Sunday, December 17, 2023

Rotten Fruit

I wrote this post in the spring of 2021. I was shell-shocked and reeling from a pandemic that seemed to shake every area of my life and a presidency that seemed antithetical to everything I had been taught to revere but that the American church seemingly could not get enough of. 

It had been a full year of being a part of church leadership during a time when plans could change in an instant and just doing the next right thing was impossible, because truly who knew what the next right thing was? We had been in leadership for the entirety of our marriage (nearly fourteen years at that point) but we could have been in leadership for decades more and nothing could have prepared us for what being in leadership would mean during a pandemic and on-going cultural upheaval. 

I was exhausted and heartsick and angry as hell. It was like living in the Upside Down. Nothing made sense and there was no reprieve. My faith in humanity was shaky at best, but even more painfully, my faith in faith was wildly spinning out of control. I could not reconcile what I had been taught with what I was observing and experiencing firsthand in the broader American church and often in my own community. 

I participated in a writing mentorship as a way to have something for myself, outside of all the chaos I was experiencing daily. But chaos has a way of seeping into every corner, even those you'd hope to have closed off, and that mentorship turned into a sort of extended therapy session. 

And so, during the spring of 2021, I poured out my anger and rage and confusion into these assignments, believing myself to be at the very end of my very frayed rope.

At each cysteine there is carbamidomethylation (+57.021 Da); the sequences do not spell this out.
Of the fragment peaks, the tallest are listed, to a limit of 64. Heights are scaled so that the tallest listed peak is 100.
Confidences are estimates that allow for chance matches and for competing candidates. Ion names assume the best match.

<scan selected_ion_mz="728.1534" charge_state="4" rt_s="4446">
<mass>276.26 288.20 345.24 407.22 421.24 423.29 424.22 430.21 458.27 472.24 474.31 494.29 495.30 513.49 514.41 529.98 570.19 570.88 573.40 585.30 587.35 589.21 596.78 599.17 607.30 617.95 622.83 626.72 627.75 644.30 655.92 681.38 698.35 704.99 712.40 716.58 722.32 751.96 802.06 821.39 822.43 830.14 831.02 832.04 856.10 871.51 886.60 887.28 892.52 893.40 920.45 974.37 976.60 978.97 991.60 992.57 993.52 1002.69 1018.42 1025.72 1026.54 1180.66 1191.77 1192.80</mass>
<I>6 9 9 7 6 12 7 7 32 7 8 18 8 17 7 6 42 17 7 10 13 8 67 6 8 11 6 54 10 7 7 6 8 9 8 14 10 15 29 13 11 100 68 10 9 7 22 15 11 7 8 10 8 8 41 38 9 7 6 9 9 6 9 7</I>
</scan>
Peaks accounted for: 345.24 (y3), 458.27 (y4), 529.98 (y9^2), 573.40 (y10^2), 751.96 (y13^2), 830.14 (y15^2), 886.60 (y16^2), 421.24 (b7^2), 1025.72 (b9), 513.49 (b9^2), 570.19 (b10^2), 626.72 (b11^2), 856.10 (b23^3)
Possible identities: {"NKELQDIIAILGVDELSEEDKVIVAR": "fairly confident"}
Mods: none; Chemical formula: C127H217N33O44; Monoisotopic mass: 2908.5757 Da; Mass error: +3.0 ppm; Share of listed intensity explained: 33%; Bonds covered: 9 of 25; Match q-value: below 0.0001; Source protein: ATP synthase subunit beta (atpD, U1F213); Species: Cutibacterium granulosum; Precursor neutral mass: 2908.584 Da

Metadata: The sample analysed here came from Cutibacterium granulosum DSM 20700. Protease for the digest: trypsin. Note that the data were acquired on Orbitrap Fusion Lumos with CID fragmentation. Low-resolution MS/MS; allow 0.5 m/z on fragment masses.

Oh, sweet, naïve, spring 2021 Emily. In the words of Leslie KnopeYou sophisticated newborn baby.  

When I read The Gift of Anger now, it's hard to believe I wasn't writing about the months that followed the spring of 2021. I look back on it now, 20/20 vision being what it is, and see the almost prophetic nature of what I did not know was coming. I thought I had experienced the worst church life had to offer me, and I hadn't even scratched the surface.

I did not know that a mere two months later I would get a headache that would be unrelenting from May until September.

Or that my body would begin to live in a state of fight-or-flight for so long that even when the the storm subsided I would not be able to live as if it were gone.

That every Friday my body would start to anticipate Sunday morning, the dread building over the course of thirty six hours often culminating in a full blown panic attack.

That I would go to bed at night and think how much easier it would be if I just didn't wake up in the morning. 

That the resulting pain and grief would be so great that I thought I would have to lose everythingmy faith, my community, my relationships—because I simply could not function, could not survive, in the space I was in any longer. 

What do you do with that? I didn't know what to do because what prepares you for that? 

I have been in the church since I was born. I have grown up attending kids church and AWANA and youth group. During all of this time I struggled to fit into what I was told a Christian woman was. The goalposts were always moving, but I still tried so hard. 

And when I failed it was because I couldn't get it right. Because I was wrong. I was the failure. I was too much and not enough and the one who could never get Christian womanhood quite right. 

When I asked my questions about women in the church and the answers were confusing or hurtful or even non-existent, it wasn't because the theology (or the people perpetuating it) was flawed. I was flawed. I believed this even as I struggled against it. 

And then, when I was already battered, the culmination of years and years of screaming into the abyss about the plight of women in the church, came to a head. The bill came due. The thirty-three year harvest begot fruit. 

And it was rotten. 

1 comment:

  1. We - all of us: leaders, men, women, our kids, our spiritual communities - have so much to unlearn. 😢😔